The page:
Women and the establishment of Wellington Golf Club

Women and the establishment of Wellington Golf Club

The granting of equal rights to the lady members of the Wellington Club seems to have spurred them on to nobler deeds. … With Mrs Bell as captain, and such a capable hon. secretary as Miss Duncan, this side of the Club is likely to make much progress. (New Zealand Mail, 21 March 1901)

The pride taken in the influential role women have played in the history of Royal Wellington dates back to the very beginnings of the club. At Hutt Golf Club, women played no part in the club’s establishment and were only admitted as a separate entity three years after it was formed. The women at Wellington Golf Club carefully guarded this status and swiftly rebuffed any attempt to undermine it. That women were prominent in establishing our club and were given equal rights from the outset probably requires a much bigger explanation than can be accommodated here.

Universal suffrage was passed by parliament in 1893, at a time when women were beginning to stretch the boundaries of their conventional lives. Golf was an activity that attracted women with time on their hands, a love of the outdoors and a competitive spirit. It was also a sociable game and it offered an opportunity for the fashion-conscious to show off – just a little bit. In 1895, ‘golf capes’ were flying out of Kirkcaldie and Stains.

A young Ethel Duncan about the time of the founding of the Wellington Golf Club.

Ethel Douglas Duncan (1874-1946), sister of the famous amateur golfer Arthur Duncan, was arguably the most significant figure in the club’s formation. The daughter of Kathleen and John Duncan, the managing director of merchants Levin & Co., she visited the United Kingdom on an extended holiday in 1892-93 and had the opportunity to play golf in Scotland.

She was bitten by the game. Together with Scottish émigré David Howden, she sought out the land at Miramar that the first golf course was built on, using an association with the landowners, the Crawford family, that was forged in Wellington’s elite social circles. Ethel, an accomplished golfer, remained keenly devoted to the club all her life. She was lady captain four times and the club’s first lady president, a position she held for nine years from 1936-45.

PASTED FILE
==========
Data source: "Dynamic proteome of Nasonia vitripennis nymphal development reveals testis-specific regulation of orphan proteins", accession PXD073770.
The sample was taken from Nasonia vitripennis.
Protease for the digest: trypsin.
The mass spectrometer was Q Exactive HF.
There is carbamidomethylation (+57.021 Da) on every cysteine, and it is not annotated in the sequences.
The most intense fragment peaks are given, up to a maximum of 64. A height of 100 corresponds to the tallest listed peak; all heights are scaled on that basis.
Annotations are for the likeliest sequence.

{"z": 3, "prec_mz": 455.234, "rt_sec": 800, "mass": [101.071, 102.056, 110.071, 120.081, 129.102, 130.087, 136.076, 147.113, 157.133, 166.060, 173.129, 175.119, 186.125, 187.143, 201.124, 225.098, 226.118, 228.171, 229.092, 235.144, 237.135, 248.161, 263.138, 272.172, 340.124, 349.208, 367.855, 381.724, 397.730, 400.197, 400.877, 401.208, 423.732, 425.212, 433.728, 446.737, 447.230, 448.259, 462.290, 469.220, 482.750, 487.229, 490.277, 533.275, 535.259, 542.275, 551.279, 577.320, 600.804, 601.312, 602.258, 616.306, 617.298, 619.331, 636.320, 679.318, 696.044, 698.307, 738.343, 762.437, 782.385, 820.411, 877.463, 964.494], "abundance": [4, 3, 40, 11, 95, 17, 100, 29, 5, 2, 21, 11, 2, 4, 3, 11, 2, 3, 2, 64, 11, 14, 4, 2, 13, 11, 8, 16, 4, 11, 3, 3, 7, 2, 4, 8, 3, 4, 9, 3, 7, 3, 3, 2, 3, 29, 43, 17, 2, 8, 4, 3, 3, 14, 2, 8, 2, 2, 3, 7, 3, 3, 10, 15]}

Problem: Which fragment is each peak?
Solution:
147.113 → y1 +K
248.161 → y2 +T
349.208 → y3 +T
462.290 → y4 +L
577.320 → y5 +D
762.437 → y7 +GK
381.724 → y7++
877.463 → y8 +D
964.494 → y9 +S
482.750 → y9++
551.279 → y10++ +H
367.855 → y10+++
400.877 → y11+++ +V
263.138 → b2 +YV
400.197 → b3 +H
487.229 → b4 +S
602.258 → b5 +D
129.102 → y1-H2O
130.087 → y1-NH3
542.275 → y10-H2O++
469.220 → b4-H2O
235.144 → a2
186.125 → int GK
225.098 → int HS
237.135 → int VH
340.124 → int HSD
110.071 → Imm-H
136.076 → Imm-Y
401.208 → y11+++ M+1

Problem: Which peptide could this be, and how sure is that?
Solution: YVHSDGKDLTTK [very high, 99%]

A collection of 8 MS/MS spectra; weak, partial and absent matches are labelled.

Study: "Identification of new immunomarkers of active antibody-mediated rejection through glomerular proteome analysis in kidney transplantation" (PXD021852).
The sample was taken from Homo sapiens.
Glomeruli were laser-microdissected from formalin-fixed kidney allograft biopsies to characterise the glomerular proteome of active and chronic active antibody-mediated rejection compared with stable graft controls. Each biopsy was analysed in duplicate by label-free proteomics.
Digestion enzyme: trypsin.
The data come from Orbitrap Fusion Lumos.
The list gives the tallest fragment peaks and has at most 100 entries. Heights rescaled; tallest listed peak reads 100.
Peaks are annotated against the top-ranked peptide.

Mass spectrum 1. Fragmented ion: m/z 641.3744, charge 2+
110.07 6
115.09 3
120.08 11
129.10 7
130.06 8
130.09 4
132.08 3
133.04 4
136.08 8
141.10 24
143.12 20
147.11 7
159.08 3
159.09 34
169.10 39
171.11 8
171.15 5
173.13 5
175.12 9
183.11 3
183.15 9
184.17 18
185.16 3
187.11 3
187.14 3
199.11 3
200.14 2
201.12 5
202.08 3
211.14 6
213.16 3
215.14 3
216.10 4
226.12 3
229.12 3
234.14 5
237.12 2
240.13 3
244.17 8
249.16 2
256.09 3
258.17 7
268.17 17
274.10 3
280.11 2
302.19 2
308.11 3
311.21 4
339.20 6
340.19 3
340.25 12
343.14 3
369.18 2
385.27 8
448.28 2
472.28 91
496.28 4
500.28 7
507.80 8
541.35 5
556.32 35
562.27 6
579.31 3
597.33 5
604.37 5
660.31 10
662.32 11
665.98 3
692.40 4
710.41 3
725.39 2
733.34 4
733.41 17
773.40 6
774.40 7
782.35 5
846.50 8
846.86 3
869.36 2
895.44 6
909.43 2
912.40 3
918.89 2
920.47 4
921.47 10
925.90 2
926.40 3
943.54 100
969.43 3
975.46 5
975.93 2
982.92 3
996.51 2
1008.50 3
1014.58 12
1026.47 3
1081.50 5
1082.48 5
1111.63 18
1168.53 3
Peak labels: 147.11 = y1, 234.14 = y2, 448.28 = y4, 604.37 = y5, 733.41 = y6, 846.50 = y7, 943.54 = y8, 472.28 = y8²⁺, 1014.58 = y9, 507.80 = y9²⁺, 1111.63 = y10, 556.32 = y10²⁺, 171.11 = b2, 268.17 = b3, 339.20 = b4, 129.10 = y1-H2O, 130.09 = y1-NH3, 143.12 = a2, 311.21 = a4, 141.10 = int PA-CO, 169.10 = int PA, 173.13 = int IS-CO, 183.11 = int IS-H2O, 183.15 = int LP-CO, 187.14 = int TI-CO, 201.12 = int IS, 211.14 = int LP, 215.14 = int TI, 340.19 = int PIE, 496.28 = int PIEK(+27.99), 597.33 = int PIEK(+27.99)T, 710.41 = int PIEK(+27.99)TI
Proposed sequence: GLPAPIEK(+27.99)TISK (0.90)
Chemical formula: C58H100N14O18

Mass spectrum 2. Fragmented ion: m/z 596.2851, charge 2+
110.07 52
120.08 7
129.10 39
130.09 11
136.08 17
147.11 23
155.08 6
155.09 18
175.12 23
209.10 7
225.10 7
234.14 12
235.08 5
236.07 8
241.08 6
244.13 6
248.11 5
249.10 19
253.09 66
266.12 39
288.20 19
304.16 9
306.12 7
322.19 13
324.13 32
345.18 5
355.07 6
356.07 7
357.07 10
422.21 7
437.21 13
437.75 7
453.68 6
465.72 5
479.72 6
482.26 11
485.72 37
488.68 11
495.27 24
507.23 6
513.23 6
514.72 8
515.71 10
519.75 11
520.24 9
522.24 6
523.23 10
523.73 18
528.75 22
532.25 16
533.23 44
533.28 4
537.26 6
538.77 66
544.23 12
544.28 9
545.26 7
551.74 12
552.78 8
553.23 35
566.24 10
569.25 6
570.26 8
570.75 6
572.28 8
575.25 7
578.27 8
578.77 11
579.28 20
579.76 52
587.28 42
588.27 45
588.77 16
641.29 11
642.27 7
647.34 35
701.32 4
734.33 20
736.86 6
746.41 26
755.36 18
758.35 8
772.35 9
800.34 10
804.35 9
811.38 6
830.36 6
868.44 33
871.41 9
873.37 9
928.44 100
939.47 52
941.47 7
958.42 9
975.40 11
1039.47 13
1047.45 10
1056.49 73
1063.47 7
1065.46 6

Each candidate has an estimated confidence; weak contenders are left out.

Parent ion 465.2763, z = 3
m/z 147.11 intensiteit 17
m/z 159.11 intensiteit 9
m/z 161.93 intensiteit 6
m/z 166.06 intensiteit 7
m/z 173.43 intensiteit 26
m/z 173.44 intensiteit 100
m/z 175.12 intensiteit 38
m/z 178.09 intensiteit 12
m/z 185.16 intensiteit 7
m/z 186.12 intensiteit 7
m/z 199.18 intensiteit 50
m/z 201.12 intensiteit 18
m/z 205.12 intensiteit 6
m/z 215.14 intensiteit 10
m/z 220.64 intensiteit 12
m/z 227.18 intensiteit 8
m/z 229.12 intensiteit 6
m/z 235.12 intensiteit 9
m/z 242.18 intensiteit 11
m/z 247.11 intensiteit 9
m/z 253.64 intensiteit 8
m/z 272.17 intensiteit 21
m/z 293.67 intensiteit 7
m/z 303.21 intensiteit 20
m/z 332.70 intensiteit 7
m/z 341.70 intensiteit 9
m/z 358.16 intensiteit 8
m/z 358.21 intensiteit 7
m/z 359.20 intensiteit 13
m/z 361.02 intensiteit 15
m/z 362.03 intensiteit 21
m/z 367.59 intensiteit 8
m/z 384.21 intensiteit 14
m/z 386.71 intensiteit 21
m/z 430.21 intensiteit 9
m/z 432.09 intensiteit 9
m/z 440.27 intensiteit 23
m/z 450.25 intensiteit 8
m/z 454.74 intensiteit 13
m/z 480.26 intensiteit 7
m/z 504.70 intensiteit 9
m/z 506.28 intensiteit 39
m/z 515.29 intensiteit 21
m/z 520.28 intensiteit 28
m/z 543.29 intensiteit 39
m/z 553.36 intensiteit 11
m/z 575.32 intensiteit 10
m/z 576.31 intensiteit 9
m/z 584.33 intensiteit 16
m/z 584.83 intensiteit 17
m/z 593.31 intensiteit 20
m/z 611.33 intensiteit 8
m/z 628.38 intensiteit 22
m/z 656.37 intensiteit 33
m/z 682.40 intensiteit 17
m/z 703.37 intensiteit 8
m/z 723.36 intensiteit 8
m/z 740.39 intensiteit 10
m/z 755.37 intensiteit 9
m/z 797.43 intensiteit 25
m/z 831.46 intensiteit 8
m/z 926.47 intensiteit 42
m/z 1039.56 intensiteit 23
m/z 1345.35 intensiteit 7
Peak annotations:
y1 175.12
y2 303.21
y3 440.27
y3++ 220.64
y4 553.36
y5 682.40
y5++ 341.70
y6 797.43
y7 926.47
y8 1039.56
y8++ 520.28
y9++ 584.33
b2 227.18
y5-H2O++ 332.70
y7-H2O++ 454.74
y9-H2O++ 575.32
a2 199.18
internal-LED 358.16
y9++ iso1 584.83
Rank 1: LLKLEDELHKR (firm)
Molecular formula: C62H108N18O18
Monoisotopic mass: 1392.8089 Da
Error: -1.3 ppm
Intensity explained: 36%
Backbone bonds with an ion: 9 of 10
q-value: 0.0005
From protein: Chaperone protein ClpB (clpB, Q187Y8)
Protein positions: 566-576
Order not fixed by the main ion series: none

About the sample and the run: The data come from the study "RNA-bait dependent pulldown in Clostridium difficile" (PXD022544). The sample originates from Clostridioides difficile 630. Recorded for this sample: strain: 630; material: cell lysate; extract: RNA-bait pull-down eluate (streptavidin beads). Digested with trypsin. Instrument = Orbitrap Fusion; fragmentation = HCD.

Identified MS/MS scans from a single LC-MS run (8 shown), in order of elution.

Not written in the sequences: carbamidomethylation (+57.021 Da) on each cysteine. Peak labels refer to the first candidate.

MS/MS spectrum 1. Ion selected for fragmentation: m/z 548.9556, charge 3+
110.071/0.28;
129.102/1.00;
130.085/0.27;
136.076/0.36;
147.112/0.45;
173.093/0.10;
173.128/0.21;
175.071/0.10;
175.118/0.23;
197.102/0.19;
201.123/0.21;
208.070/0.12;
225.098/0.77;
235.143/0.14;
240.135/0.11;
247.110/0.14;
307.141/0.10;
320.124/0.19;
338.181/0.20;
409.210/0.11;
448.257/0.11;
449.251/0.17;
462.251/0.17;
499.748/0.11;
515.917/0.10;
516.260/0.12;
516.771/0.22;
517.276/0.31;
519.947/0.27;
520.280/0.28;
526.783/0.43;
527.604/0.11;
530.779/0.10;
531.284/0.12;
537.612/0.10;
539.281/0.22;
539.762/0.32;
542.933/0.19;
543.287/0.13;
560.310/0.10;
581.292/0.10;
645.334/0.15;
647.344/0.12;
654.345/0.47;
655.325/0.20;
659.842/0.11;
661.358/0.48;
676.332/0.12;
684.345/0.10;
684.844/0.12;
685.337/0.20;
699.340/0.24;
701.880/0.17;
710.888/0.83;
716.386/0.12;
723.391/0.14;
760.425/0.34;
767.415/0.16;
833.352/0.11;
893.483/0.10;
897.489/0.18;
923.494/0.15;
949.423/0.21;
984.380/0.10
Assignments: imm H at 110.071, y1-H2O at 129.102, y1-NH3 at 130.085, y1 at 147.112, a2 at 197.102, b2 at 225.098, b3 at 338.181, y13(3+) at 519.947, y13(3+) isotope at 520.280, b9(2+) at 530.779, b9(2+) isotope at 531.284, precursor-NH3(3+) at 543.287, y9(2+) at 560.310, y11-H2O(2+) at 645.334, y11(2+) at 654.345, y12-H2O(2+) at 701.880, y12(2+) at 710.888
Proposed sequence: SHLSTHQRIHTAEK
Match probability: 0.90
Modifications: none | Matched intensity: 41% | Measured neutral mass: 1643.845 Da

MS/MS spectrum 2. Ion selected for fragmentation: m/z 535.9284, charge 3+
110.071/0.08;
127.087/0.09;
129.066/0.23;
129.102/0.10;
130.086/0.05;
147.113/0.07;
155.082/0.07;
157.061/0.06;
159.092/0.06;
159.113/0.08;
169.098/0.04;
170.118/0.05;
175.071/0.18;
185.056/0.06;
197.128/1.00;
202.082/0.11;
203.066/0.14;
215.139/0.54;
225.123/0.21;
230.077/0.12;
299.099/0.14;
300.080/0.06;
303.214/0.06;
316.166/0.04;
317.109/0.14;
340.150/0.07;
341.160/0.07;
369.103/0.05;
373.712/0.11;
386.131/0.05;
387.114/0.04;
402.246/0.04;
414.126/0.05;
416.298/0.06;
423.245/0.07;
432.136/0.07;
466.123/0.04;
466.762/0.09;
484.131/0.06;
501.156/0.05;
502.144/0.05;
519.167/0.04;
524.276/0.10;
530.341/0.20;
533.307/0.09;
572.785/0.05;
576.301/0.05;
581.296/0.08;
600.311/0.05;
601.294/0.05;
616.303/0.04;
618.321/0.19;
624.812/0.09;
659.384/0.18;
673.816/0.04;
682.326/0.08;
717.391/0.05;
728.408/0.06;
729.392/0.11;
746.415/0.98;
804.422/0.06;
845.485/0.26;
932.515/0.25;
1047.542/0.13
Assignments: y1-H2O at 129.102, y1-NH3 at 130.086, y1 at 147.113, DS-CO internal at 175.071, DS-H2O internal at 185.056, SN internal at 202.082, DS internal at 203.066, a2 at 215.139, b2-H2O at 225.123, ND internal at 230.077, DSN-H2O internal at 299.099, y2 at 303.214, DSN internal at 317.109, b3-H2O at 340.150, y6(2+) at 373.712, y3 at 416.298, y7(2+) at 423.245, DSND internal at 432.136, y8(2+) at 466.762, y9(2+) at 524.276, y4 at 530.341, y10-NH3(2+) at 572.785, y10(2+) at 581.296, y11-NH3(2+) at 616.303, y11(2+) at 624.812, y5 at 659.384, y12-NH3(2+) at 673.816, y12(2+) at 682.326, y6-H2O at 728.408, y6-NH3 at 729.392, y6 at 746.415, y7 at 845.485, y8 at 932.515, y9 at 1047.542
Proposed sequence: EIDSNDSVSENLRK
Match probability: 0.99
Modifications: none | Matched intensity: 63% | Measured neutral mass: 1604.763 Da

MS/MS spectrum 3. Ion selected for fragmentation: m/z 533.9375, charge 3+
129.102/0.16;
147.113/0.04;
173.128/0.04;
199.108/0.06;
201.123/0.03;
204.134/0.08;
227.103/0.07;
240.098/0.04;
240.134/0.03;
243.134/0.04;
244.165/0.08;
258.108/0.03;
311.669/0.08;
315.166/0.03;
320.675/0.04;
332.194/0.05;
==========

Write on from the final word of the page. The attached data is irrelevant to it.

Caroline Bell  (née Robinson, 1853-1935) was the wife of Francis Henry Dillon Bell, later the first New Zealand-born Prime Minister, albeit briefly. At Caroline’s initiative, their house at Lowry Bay was made available for early discussions on forming a golf club in Wellington. Caroline was the first lady captain of Wellington Golf Club. Her daughter, Beatrice Enid Bell (known as Enid, 1888-1977), also a fine golfer, was lady captain three times, the first secretary to the ladies’ committee and lady president for 10 years from 1957-1967. Along with her mother and sister Violet, she volunteered for World War I, and, in 1918, was the first New Zealander to join the Women’s Royal Naval Service (WRENS). She and her sister received MBEs for their service. 


Caroline Bell, described by her daughter Enid as ‘no golfer’, was nevertheless passionate about the sport and the club’s first lady captain


After the first flush of engagement, women withdrew somewhat from the club’s administrative core and established their own structure, which they have carefully tendered since. This obscures both the status of women at our club and role that many influential women have played a part in the club’s history. The elevation of Viv Callender to club president in 2019, almost 125 years after the founding of the club, was a long overdue milestone that recalled the pioneering spirit of women’s golf at Royal Wellington.

Women competitors in front of the clubhouse at Miramar during the 1903 New Zealand Amateur Championships.